Over the centuries, and particularly in the last hundred years or so, there’s been a decrease in wealthy land-owning aristocrats, an increase in “self-made” rich businesspeople, and therefore a larger number of owners participating in the real estate market. Yet shockingly, around half of England is owned by just 1% of landowners, and they are almost entirely a mixture of corporations, oligarchs and aristocrats. Tom Serpell asks: should anyone actually be entitled to claim ownership of land?
Author: Tom Serpell
Angry retired lefty living in rural Wealden. Lover of family, friends, drawing, most things Spanish and decent government. On Twitter @leftwithnoparty
A retired, lifelong left-of-centre activist ponders what constitutes a meaningful legacy, and worries his generation is failing to leave the next with the right kind of wealth…
I love Spain. Spanish Spain. My wife and I must have our Spanish holiday! Despite the efforts of the NHS, it looks likely that we will not be able to enjoy a visit to our favoured haunts this year − again! What to do? The profiteering hospitality of the West Country, much as I love […]
The parallels between 1920s Spain and 2020s Britain are unnerving to say the least. Tom Serpell sounds a warning from history
Britain spends billions on ‘defence’, not because it needs to but because our rulers are still intoxicated by military greatness and by the money to be made. Isn’t it time to move on?
The question of the degree to which market forces should determine remuneration — especially for those in public service – is a thorny one. Do we let the market decide? How can such work be valued? Tom Serpell explores these and other questions thrown into sharp relief by the Covid pandemic.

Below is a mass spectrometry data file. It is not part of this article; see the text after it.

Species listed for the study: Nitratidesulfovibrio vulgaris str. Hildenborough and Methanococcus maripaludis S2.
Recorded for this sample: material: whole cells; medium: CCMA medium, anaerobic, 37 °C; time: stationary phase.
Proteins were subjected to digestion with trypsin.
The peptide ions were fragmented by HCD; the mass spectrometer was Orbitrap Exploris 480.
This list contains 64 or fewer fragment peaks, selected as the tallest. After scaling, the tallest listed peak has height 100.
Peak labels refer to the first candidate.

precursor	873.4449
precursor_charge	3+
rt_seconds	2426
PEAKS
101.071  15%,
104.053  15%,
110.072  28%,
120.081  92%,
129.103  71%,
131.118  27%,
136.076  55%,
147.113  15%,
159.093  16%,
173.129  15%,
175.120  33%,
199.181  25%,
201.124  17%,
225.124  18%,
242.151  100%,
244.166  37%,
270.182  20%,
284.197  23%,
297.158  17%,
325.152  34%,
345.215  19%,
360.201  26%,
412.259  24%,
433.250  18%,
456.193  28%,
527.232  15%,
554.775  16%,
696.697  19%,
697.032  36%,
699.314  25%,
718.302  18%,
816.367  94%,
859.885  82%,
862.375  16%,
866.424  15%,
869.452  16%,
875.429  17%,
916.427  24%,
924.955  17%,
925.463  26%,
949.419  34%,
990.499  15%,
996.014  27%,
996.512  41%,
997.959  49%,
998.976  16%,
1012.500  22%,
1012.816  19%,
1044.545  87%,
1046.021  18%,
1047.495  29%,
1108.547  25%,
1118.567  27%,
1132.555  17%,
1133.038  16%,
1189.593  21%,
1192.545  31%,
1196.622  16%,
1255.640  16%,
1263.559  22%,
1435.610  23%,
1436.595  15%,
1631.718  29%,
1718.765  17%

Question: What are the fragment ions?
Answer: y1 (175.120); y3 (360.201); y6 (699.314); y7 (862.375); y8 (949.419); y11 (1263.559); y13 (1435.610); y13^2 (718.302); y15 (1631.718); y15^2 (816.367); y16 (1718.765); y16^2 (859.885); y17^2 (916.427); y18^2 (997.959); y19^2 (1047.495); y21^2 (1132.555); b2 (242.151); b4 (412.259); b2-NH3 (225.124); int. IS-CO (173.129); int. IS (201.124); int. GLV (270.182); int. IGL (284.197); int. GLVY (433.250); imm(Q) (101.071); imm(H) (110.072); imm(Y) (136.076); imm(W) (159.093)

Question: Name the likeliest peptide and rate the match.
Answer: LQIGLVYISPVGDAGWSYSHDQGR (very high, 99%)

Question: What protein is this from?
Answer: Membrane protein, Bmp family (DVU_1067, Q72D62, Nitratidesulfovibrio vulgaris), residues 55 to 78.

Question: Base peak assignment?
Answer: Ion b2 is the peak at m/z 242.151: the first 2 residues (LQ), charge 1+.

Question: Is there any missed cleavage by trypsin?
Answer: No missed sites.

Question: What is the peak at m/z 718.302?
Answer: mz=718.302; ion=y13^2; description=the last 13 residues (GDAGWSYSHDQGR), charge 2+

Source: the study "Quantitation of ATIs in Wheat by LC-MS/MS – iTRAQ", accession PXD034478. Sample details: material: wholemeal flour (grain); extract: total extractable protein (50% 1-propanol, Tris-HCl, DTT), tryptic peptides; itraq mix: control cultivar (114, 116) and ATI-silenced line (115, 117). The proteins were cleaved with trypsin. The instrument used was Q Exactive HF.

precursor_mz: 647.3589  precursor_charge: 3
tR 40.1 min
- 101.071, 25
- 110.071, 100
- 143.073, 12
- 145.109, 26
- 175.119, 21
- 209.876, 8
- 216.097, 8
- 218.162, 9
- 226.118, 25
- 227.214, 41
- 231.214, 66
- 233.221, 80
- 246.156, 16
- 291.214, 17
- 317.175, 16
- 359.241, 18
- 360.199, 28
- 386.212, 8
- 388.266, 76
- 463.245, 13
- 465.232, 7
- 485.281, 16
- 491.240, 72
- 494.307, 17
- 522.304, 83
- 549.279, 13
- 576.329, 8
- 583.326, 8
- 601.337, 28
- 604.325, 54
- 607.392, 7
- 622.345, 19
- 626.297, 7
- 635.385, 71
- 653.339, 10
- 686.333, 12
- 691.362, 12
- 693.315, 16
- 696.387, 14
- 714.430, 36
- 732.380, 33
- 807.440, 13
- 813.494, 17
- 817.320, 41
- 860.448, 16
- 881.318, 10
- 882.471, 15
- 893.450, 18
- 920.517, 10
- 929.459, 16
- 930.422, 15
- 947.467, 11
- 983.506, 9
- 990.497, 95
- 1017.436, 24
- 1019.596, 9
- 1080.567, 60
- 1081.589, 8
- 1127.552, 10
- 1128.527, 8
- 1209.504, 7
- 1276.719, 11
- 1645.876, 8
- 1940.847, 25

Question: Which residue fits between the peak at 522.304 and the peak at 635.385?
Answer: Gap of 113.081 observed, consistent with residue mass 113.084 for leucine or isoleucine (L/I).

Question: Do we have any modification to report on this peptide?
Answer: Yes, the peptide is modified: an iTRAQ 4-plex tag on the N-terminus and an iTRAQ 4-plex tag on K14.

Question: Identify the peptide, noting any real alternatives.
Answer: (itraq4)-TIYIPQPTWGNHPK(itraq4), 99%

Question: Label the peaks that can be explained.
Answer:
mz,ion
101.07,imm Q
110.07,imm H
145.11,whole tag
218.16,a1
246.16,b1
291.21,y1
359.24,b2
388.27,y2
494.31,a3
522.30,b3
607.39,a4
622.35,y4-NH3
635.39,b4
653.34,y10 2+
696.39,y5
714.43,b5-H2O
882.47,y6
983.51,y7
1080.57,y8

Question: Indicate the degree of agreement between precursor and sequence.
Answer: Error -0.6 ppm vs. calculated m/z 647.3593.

In cities and villages alike, community life has long depended on key buildings. But how many of these beloved edifices will survive the pandemic?
Political certainties have been jettisoned by a combination of Covid and Brexit. Tories traditionally hold the purse strings tight while Labour demonstrates a greater tendency to spend on public services but today, we’re seeing unprecedented levels of public spending increasing. Tom Serpell explores the implications for political loyalties.
In a democracy every citizen should have the right not only to vote, but also to have someone in parliament who speaks for them, which simply does not happen in First Past the Post races. For Sussex, and the rest of the country, a fair proportional representative voting system seems overdue.
Dolly Parton; Bill Gates; Marcus Rashford, heroes all! Trussell Trust; Sussex Hospices; Help for Heroes, all saints. Or are they? Doing things for others is political activism which is as rewarding for those who do it as for those who may benefit. But much of it should not be happening.
Could the current PM’s desire to centralise government powers be the very factor that stimulates further devolution?
Nationalism has reinfected the world of late. Not patriotic love of country but nationalism, which looks down on other countries, its adherents deaf to evidence, embracing prejudice, exceptionalism and myths.
Conservative party conference 2019
Remember ‘Lock her up!’ and ‘Build the wall’? Surely not a manifesto for government yet the foundation for Trump’s victory four years ago. We live in an age of populism in which messages matter more than manifestos. Even backbench Tories are complaining that their leadership routinely bypasses them, parliament and democracy. Rule by the people, […]
In the centuries since the English Civil War and the Putney Debates it has become customary that democracy is seen and promoted as the most desirable basis for governance, whether at state or local level. Rooted in the concept of human rights, democracy seeks active engagement of all qualifying citizens in selection of policies and […]